While generational change is a factor, church membership is waning among older adults as well as millennials and Generation Z. The Gallup report notes that some of the numbers from 2020 may be due to the pandemic, and likely temporary, but this doesn't erase the reality that many are taking leave of their religious traditions permanently.

Adam Gabbatt, in a recent piece in The Guardian, cites studies indicating that a rise in extremism from the religious right is driving people away from religion itself. Gabbatt quotes David Campbell, chair of the department of political science at the University of Notre Dame:

"Many Americans — especially young people — see religion as bound up with political conservatism, and the Republican party specifically," Campbell said.

"Since that is not their party, or their politics, they do not want to identify as being religious. Young people are especially allergic to the perception that many — but by no means all — American religions are hostile to LGBTQ rights."

Writing for Business Insider, Kelsey Vlamis reported in November 2020 that young people were leaving their churches because of Trump. Vlamis spoke with Michael Wear, once a faith adviser to President Barack Obama, who had talked with many young Christians on college campuses. According to Wear, the "Access Hollywood" tape was a factor for many Christians re-assessing their place in their religious communities.

"Having been young during Clinton and seen the way evangelical leaders responded to him, and then to see these same leaders make excuses for Trump," he told Business Insider. "It just led them to think, some of these voices aren't trustworthy."

He also predicted Trump's impact could last long after his presidency, as many Christians who dislike the president will not forget the way so many churches embraced him.

Wear reported that Christians of all ages told him they could no longer enjoy some of the most basic aspects of their religious communities, like coffee after church and small-group discussions, because of the new divisions.

Kaya Oakes is the author of The Nones Are Alright: A New Generation of Believers, Seekers, and Those in Between (Orbis Books, 2015). While researching for the book, she encountered a number of former Catholics who reported having a "last straw" moment.

"Most often, it was some culture war issue that they finally had had enough of," Oakes said. "So while I don't have hard data on this, we have certainly heard plenty of anecdotal stories of this worsening under Trump," she said. "And then with the recent flare-up of QAnon Catholics, Catholics refusing to take the vaccine, bishops telling Catholics not to take the vaccine against the teaching of the pope, and so on, it's easy to imagine a person whose ties to the church were already fraying in the pandemic hitting that tipping point and deciding they have had enough."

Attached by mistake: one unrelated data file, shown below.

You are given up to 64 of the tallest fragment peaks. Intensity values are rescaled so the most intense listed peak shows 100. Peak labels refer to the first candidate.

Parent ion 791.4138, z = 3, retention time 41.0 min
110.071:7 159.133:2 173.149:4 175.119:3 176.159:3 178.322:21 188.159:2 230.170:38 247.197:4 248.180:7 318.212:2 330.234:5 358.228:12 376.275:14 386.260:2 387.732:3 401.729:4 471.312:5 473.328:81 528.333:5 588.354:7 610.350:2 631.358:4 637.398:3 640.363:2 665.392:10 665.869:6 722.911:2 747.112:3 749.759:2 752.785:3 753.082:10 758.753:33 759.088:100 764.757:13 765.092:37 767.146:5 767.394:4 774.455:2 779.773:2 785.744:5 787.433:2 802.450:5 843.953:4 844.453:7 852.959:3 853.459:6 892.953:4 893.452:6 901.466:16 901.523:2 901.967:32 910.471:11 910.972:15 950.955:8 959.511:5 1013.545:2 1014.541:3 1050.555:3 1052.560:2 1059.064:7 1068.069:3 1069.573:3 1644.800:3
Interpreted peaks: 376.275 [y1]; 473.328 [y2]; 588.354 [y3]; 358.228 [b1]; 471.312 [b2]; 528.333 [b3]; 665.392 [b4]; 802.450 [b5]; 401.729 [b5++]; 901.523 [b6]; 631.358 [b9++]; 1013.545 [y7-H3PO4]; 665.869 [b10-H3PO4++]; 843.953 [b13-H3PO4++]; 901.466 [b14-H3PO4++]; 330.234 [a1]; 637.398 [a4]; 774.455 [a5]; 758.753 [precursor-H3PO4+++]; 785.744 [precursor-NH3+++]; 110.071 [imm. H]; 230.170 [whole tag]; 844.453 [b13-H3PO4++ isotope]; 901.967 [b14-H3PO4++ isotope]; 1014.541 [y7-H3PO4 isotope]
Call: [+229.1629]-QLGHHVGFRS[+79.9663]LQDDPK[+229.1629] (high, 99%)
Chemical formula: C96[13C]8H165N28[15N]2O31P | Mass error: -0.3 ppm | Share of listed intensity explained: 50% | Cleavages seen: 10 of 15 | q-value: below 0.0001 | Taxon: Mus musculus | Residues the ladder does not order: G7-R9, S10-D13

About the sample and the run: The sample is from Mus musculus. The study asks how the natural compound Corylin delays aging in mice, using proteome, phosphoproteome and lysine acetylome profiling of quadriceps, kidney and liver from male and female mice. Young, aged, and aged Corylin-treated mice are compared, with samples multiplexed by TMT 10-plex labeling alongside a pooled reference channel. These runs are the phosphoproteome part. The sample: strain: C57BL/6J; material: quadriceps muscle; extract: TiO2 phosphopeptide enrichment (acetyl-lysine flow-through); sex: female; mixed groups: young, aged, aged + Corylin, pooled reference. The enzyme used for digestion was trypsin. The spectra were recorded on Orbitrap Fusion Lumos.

Even for those who still identify as Catholic, their fellow Catholics' embrace of MAGA ideology has been disconcerting. One interviewee, who prefers to be anonymous because of his work with the public, shared how the 2016 election was a factor in his changed relationship with the church. Influential Catholics who had initially talked about how terrible Trump was began halfheartedly defending him, and finally enthusiastically promoting him and everything the MAGA movement represents.

"As their support for Trump grew, so did my disgust," he said. "To understand how this impacted me, remember these are the Catholics who influenced my conversion, Catholics I admired and trusted for information on faith. To find out their principles really just masked a loyalty to the Republican Party was devastating."

For this convert, the way some Catholics responded to the pandemic did not help. Neither did their response to racial justice issues.

"During the Black Lives Matter protests, the church sided against racial justice and were more worried about statues of saints than real people whose lives are not valued by our society. They refused to stand with the marginalized. The hierarchy seems incapable of looking beyond their self-interest," he said.

"The Bible says you'll know Jesus' followers by their fruits, and the fruits I'm seeing are so rotten I wouldn't touch them with a thousand-foot pole, let alone consume them," he said.

While he has not opted to leave the church, nevertheless he is tired. "I want a church that stands for justice. I did not sign up to join a GOP SuperPAC."

Where are they going, these tired and angry Catholics who are leaving? Are they giving up on religion itself? Not necessarily. According to Oakes, many of these people are "creating a more DIY, mix-and-match kind of faith practice."

And social media plays a significant role in this change, Oakes said. "What's interesting is that a lot of that individualized combining of religious practices ends up in people finding smaller communities of like-minded people via social media which in turn become more supportive, oftentimes, than anything they'd find at a Catholic parish."

Rebecca Bratten Weiss

Rebecca Bratten Weiss is an editor, independent academic, and freelance writer residing in rural Ohio.